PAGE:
Alert: Boris’s lockdown speech and US jobs shock

by Graeme Evans from interactive investor |

These events over the long VE day weekend could have a significant impact on shares come Monday morning.

It has only been 18 days since the Easter break. But after income-sapping dividend cuts from BT Group (LSE:BT.A) and Royal Dutch Shell (LSE:RDSB) and a rollercoaster ride for markets, the VE Day bank holiday weekend probably cannot come soon enough for many investors.

This looks be a good time to take stock, particularly for those needing a closer look at how the recent wave of dividend cuts will impact their flow of income over the coming months. On a brighter note, it will be a chance to assess the recovery for many stocks following a spectacular April in which stock market indices rebounded by as much as 18%.

Investors will do so knowing that the outlook for many of these stocks may look very different again by next week, given that UK prime minister Boris Johnson is due to address the nation on Sunday with his roadmap for easing the restrictions introduced on 23 March.

It is likely that the lockdown will remain in place for another three weeks. However, a timeline for beyond this point should at least provide consumer-facing sectors, such as retail, transport, and pubs and restaurants, with the most visibility they have had in almost three months.

Unfortunately, for the likes of pub chains Mitchells & Butlers (LSE:MAB) or JD Wetherspoon (LSE:JDW), they will be at the back of the queue in terms of re-openings. Pubs are expected to be in the last wave in August or September, with strict social distancing rules also in place.

What is less clear is when shops will reopen, given that B&Q owner Kingfisher (LSE:KGF) has already opened its doors to customers and others such as Greggs (LSE:GRG) have been talking about doing the same. Garden centres could be allowed to reopen from Monday, according to reports.

Source: TradingView. Past performance is not a guide to future performance.

Large eurozone countries are already embarking on a gradual re-opening of their economies. In Germany, most retail shops and car dealers were allowed to open a couple of weeks ago, while markets and other non-essential retailers in France should resume from Monday.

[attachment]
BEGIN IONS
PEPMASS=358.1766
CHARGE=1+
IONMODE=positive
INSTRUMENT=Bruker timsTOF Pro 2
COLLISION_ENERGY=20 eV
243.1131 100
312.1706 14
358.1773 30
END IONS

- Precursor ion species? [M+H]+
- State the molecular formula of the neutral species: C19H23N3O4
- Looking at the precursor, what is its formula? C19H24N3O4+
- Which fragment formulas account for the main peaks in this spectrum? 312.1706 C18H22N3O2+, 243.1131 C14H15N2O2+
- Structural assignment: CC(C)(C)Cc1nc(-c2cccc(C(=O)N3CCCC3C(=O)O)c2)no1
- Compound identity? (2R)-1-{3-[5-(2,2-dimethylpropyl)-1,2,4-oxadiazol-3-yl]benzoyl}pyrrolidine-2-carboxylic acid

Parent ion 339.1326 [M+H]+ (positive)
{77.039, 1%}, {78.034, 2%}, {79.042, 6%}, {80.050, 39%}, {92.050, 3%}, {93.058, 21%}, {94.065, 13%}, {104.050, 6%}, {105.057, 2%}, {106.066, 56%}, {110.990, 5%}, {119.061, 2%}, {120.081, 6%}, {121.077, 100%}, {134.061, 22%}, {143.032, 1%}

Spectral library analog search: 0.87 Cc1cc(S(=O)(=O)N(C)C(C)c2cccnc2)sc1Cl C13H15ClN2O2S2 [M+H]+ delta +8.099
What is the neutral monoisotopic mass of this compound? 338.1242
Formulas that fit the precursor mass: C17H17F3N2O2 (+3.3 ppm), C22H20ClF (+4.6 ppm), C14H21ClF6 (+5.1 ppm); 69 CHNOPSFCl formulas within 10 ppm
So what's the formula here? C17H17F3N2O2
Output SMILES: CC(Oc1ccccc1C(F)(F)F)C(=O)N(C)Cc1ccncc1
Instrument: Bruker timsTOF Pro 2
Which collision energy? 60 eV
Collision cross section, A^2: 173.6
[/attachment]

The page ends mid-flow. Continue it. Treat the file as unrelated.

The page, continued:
The UK's plan includes the re-opening of schools from next month, with people also being encouraged to return to work if they are able to. That should be a small positive for transport companies, although Go-Ahead (LSE:GOG), FirstGroup (LSE:FGP) will still face significant capacity restrictions.

National Express (LSE:NEX), which operates services in eight countries, yesterday detailed a “pessimistic downside scenario” where further lockdowns are imposed to contain any future peaks in infection.

It said its forecasts involved revenues recovering slowly from the start of the third quarter, and remaining at lower levels throughout 2021 with a monthly run-rate of approximately 25% down versus pre Covid-19 levels.

Alternatives to mass transit systems have become increasingly popular, with Halfords (LSE:HFD) highlighting this yesterday when it upgraded profit expectations on the back of strong online and click-and-collect sales in the cycling category.

It is one small example of resilience in the UK economy, although this will be little consolation by next Wednesday when the first print of Q1 GDP is published by statisticians.

The Bank of England thinks the UK may contract by 14% this year, with today's monetary policy report pointing to an unprecedented 25% decline in the current quarter and 3% fall in Q1.

The closely-watched US non-farm payrolls are also due for release tomorrow, meaning that UK investors will only be able to react to these figures after the bank holiday weekend.

According to a Reuters survey of economists, the figure is forecast to have plunged by a historic 22 million in April. The level dropped by 701,000 jobs in March, which was the first negative result since September 2010. 

The unemployment rate is set for a post-war record of 16%, although a $3 trillion stimulus package and partial re-opening of some US states may mean this is the low point.

This optimism is shared on Wall Street, with the tech-driven Nasdaq up by 15% in April on expectations that the US Federal Reserve will continue to underpin the financial system.

These articles are provided for information purposes only. Occasionally, an opinion about whether to buy or sell a specific investment may be provided by third parties. The content is not intended to be a personal recommendation to buy or sell any financial instrument or product, or to adopt any investment strategy as it is not provided based on an assessment of your investing knowledge and experience, your financial situation or your investment objectives. The value of your investments, and the income derived from them, may go down as well as up. You may not get back all the money that you invest. The investments referred to in this article may not be suitable for all investors, and if in doubt, an investor should seek advice from a qualified investment adviser.

Full performance can be found on the company or index summary page on the interactive investor website. Simply click on the company's or index name highlighted in the article.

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